Hindi Features

Pikchar With Rita: ‘Anand’ And The Rise Of The Angry Young Man

Pikchar With Rita is a fortnightly column on cinema by Rita Kothari. She’s a Professor of English at Ashoka University. She does not “do” film studies. 



One of the deepest paradoxes about art is the pleasure it provides in things we don’t want to be pleased about. Death is hardly aesthetic; but some of the greatest films and books have been about death. We have come away from them weeping, feeling helpless; moved but also knowing that we enjoyed them.

Sanskrit theoreticians at least accounted for ‘dukh’ or ‘vishaad’ as a rasa; but there’s little else in theories of art what makes for this particular aesthetic pleasure derived from the harshest reality. When Dr. Bhaskar Banerjee (played by Amitabh Bachchan) in the film Anand is awarded with the Saraswati Puruskar for his novel ‘Anand’, he says it must have been his failing if his readers thought this was a figment of imagination.

Did the readers of the novel, like spectators of the film enjoy this death because it’s fictional, or that it was so real in a fictional frame? It is perhaps this strange combination of it being both real and untrue that makes for this death moving enough even today that I wept on watching it again after at least forty years? While I am thankful that life and age have not weathered the ability to be moved, it seems today the film beckons for also new ways of thinking about it.


In the years of my growing up, Rajesh Khanna was a spent force and had appeared to my harsh child/adolescent eyes a rotund man desperately trying to look young and romantic. He was supplanted by Amitabh Bachchan whose strong silence made him attractive and tantalizing in those years. However, an ongoing  course on Hindi cinema made me go to Rajesh Khanna of Katipatang and Daag and it was now easy to see how his ebullience as a romantic hero could have brought him the phenomenal success that it did over six particular years when every film sustained him as a superstar.

So what exactly happened in Anand, I asked myself, a famed moment when the supporting and surly looking hero got noticed and went on to not only supplant Anand (played by Rajesh Khanna) but also defined a new mode of affective masculinity?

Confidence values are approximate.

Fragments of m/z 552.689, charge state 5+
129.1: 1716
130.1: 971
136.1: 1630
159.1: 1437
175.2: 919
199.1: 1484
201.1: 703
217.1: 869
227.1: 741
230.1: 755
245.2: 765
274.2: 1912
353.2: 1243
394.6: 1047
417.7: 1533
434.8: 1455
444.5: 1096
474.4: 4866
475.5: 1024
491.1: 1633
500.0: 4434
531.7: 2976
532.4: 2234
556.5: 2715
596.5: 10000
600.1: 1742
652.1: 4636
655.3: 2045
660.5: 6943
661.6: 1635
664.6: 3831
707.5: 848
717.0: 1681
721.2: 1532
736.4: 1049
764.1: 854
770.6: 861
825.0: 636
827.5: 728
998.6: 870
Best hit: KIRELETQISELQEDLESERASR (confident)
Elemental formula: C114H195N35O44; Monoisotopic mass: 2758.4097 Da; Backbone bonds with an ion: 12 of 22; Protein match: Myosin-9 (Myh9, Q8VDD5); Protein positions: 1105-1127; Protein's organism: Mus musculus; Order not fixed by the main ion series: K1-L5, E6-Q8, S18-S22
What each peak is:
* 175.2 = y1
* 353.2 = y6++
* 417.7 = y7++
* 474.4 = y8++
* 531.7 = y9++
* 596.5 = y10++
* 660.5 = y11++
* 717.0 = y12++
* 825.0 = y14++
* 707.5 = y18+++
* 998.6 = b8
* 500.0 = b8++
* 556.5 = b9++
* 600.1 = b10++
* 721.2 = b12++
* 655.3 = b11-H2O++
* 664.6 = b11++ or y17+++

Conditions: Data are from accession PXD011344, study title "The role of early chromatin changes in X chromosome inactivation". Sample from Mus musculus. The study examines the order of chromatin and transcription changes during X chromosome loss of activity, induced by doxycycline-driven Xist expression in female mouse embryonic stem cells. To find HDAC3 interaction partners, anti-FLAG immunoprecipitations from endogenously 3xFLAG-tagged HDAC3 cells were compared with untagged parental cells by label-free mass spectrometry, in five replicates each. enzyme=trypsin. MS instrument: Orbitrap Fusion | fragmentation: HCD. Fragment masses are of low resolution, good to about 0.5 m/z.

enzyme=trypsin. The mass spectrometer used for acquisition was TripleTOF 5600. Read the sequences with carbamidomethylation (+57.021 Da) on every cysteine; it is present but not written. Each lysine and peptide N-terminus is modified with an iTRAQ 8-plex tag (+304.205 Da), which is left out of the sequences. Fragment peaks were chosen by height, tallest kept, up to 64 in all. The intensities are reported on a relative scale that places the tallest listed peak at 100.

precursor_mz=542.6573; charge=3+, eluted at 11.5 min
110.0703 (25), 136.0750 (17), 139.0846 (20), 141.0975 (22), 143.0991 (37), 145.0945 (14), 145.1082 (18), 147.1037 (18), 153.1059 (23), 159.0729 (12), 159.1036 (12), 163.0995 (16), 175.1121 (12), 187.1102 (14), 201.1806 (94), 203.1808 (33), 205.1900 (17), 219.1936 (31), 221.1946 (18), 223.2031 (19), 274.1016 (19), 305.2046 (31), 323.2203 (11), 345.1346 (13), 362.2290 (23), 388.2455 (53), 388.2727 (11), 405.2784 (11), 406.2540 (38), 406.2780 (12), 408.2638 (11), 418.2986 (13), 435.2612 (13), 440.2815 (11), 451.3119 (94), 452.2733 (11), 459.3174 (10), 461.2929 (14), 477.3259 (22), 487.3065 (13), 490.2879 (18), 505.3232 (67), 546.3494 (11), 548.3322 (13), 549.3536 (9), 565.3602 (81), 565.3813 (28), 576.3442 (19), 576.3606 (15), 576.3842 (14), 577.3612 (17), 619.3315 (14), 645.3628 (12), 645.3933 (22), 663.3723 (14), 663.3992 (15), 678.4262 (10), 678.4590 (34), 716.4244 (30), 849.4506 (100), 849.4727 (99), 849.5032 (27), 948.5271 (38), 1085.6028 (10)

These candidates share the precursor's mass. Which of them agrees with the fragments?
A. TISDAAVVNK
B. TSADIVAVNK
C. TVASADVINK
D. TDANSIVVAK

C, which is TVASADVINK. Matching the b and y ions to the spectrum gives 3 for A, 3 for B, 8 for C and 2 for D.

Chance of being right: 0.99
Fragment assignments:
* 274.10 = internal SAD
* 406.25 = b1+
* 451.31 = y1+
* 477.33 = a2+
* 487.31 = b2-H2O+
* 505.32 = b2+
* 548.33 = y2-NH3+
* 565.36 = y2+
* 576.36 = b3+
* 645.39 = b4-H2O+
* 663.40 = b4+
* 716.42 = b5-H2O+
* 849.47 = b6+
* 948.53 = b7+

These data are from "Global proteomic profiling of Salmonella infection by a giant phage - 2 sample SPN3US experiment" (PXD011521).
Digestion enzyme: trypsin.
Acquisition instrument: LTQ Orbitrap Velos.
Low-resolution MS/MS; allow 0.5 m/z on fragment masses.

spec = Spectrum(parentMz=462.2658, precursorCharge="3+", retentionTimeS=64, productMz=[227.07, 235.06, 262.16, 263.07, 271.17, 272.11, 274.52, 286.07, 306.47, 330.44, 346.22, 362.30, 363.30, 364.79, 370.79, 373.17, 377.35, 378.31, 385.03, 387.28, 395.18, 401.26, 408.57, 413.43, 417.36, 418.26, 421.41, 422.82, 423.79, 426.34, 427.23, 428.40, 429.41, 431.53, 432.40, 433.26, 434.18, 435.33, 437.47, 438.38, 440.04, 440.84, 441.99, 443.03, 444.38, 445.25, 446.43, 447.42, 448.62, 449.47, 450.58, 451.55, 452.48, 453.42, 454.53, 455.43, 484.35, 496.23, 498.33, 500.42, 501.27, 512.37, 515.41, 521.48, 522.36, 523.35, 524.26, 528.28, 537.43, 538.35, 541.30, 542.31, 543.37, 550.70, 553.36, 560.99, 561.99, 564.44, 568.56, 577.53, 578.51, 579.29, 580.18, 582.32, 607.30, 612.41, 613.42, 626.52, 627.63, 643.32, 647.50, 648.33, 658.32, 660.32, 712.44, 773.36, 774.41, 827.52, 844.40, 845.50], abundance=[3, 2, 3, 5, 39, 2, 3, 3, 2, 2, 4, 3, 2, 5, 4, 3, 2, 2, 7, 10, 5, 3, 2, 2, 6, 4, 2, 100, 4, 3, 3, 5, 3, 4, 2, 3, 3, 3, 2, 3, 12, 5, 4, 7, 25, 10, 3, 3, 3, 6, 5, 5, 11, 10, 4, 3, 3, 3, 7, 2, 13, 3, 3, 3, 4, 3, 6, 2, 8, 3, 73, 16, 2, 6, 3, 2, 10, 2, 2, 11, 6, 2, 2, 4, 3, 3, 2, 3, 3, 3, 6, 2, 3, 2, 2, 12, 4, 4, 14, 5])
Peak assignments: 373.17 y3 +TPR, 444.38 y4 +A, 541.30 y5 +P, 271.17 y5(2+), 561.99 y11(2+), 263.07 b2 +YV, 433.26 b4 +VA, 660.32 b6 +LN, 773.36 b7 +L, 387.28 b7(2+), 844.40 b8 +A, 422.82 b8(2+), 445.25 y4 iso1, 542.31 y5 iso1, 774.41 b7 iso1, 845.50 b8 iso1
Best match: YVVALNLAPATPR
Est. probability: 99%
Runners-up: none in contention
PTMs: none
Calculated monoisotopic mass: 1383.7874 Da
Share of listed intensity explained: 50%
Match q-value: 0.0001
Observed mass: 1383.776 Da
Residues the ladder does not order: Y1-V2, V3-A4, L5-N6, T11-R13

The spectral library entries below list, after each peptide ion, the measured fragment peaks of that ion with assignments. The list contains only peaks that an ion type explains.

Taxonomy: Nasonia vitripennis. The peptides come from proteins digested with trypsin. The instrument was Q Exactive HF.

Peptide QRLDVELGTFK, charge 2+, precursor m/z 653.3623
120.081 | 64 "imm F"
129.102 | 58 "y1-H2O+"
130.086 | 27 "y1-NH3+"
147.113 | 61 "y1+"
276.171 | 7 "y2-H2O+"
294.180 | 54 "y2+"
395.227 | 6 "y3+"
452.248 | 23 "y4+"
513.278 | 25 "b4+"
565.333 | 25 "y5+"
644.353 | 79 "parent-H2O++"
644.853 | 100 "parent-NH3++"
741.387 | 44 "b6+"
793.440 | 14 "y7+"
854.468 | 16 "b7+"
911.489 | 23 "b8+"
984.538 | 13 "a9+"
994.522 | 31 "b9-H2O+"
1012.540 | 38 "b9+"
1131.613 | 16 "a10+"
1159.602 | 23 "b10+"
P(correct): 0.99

The film Anand opens with the award giving ceremony I mentioned earlier. When Bhaskar Banerjee is asked to speak about the novel, he says, I don’t know how to speak much. This non-communicative, angry-with-the-world character is made to soften, to relent, to feel, to express and to mourn death but also to reconcile that death is but an interlude in  an everlasting life. If Anand the character manages to endear people to himself by simply drawing them out; being almost over-familiar, Bhaskar puts people off by being blunt and distant.


The early signs of the anger are visible here; created not by a Manmohan Desai, but by the unsuspected Hrishikesh Mukherjee. The unadorned speech; the deep voice; the judgmental eyes when people are being silly or garrulous – all that we will go on to see in Sholay and Deewar in the later years – have their elements in small measures in the film Anand.

As for Rajesh Khanna’s character, it has both the physical and metaphoric death of a poetic persona that has now made room for a taciturn man, who will feel it but not express it, much. “Naaraz ho, apne aap se?” He is asked. The anger is as much with the self as with the world. It is to the credit of Hrishikesh Mukherjee that he makes it hard to choose between ebullience and anger; and reminds us that even if we choose one over the other, we cannot forget that there is more than one approach to death, and by extension, life.